Yom Kippur is over until next year. What have we learned from all our prayers and 25 hours of fasting from food and drink?
Have we so early forgotten our prayers for compassion and peace, not only for ourselves but for all the oppressed peoples and nations?
The recent moronic and cruel decision of the American president, Donald Trump, to cease providing aid to the besieged Kurds in Syria leaving them exposed to the massacres of the master of massacres, Turkey, has had to teach us Israelis of one major important concern.
We cannot count on American assistance in case of an attack upon us. Trump’s friendship with Netanyahu has faded quickly since the recent pre-indictment hearings of Bibi and the impeachment cries against Donald.
The situation of the Kurdish people should be of concern for us. Jews and Kurds have always enjoyed friendly relations. The Kurds have never turned against us and have never been involved with Arab terrorist activities against us.
They are a warrior people, stalwart and brave, fighting only for their independence and creation of a Kurdish nation recognized by the members of the United Nations.
They have been oppressed for decades by Turkey under Ottoman rule and under Erdogan’s brutality.
I do not think that we should recite kaddish for the Kurds. On the contrary, I believe that we should exert every effort to aid them in the present moment of their need.
To do so, obviously, would place us in a confrontation with Turkey. But our relations with the Turks have been on the decline for many years. As Jews, we are supposed to be a compassionate people. Where is our compassion for the oppressed Kurds?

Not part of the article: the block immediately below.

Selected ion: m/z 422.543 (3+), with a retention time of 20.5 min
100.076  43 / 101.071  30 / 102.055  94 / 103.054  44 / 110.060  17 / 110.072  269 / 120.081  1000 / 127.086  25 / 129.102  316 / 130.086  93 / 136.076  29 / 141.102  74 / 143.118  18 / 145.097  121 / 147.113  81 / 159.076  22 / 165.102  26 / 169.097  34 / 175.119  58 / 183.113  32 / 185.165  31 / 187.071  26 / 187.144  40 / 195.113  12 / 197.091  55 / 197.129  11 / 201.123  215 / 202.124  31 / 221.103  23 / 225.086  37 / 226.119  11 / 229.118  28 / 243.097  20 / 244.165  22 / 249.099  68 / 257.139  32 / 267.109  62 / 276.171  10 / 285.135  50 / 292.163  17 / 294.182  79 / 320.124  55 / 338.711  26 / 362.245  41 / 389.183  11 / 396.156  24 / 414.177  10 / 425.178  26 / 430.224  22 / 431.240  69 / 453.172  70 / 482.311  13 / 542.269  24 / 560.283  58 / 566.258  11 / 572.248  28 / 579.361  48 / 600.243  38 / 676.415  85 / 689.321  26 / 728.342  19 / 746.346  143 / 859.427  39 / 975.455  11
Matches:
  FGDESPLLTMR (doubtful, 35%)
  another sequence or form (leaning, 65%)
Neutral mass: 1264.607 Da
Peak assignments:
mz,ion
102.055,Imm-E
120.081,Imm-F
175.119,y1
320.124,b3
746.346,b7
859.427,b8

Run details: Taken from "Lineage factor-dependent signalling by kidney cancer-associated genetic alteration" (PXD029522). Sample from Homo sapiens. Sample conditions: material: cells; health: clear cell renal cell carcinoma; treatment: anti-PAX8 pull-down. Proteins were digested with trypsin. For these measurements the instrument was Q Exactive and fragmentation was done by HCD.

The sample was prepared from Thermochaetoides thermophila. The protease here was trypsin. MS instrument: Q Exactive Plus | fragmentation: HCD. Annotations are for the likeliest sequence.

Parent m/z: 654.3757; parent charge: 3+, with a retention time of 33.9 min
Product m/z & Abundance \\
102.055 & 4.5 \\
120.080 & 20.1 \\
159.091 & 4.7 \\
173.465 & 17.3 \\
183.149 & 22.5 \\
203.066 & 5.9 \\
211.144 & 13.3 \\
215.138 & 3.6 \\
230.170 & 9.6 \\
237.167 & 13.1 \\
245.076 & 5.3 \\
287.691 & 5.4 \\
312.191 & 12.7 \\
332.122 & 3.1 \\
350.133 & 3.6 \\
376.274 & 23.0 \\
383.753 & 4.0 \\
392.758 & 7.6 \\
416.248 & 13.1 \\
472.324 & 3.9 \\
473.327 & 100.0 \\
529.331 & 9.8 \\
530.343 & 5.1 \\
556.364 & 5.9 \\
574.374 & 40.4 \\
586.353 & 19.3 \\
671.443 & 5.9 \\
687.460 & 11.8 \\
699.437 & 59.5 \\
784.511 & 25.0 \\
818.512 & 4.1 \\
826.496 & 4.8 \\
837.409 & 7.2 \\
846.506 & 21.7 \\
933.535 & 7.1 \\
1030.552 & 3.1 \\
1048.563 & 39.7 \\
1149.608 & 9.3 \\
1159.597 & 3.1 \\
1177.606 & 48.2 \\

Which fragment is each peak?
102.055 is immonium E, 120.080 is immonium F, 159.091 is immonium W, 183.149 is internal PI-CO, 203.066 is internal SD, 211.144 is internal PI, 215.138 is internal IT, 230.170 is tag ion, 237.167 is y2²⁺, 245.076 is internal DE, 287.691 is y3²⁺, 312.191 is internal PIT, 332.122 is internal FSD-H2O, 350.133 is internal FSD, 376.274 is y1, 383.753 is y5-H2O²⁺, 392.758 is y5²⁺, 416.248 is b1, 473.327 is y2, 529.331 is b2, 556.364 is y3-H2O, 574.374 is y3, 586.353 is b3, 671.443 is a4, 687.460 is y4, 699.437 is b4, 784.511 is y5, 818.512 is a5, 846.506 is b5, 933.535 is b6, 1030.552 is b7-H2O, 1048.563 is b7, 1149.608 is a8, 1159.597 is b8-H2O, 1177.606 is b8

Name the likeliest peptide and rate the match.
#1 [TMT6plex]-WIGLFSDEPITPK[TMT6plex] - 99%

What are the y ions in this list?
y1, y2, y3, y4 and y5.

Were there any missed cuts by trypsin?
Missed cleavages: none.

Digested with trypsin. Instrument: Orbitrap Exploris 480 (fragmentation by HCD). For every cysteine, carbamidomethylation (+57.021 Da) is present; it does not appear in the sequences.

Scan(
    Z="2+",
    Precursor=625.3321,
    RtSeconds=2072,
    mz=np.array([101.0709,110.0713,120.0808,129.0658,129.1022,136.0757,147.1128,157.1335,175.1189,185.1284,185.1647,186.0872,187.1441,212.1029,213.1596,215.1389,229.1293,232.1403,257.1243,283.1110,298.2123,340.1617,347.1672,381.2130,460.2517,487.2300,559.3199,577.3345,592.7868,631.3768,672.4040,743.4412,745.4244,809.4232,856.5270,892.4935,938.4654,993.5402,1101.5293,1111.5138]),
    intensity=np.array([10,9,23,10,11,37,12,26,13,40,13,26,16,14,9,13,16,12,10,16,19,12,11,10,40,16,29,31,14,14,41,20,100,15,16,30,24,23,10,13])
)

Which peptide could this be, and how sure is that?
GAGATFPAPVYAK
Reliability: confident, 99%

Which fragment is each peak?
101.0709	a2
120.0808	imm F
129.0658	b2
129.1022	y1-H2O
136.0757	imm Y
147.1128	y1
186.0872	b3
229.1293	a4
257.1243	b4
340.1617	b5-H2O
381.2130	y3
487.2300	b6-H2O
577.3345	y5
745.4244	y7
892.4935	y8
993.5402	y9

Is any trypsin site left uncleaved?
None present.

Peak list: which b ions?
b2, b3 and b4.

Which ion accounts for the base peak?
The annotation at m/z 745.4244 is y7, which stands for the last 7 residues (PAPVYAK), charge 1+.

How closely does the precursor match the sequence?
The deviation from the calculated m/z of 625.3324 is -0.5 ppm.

Of all the people in the world, Jews are obligated to remember the thousands of years of persecution, oppression and massacres against us for no other reason than that we were Jews.
To our shame, our government has not formally recognized the Armenian genocide of 1914-1918 of millions of innocent Christian Armenians at the bloody hands of Muslim Turks in the Ottoman empire.
The Armenian people and nation were the very first to become a Christian people and nation. We Jews have much in common with them. They are a wonderful people, peace-loving, creative and devoted to their country and their faith.
It is a great disgrace that we, who lost six million of our people, including one million Jewish children under the age of thirteen, have not extended our hands in friendship and in sympathy to the Armenian people by recognizing the genocide of their beloved millions who were massacred by Muslim Turks.
A few weeks ago I visited the Armenian patriarchate in Jerusalem to convey my best wishes to the Armenian community and to give a donation to the Armenian monastery.
My heart directed me to do so because it was important to me to make known to the Armenian hierarchy in Jerusalem that they are not alone, that there are thousands of Jews like me who share the shame of our Israeli government for failing to recognize the tragedy of our fellow Armenian citizens.
Likewise, we must not forget the present tragedy of Turkish annihilation of the Syrian Kurds. We must do all in our power to aid them by raising our voices in support of them in the chambers of the United Nations and the European Council of which Turkey is a member.
Additionally, we should provide shelter and asylum to Kurds who are fleeing from the battle against them.
From 1939-1945, Jews had no place to flee for protection against Nazi German savagery. We must find the way to shelter Kurds, in particular young Kurdish children, from the Turkish missiles and bullets and other weapons of destruction.
We need the Kurds more than we need the Turks. Yom Kippur has reminded us of our need to be compassionate and to save lives wherever possible.
It is not time for us to recite the kaddish prayer for the Kurdish people. Rather, we should pray for the establishment of a Kurdish homeland called Kurdistan.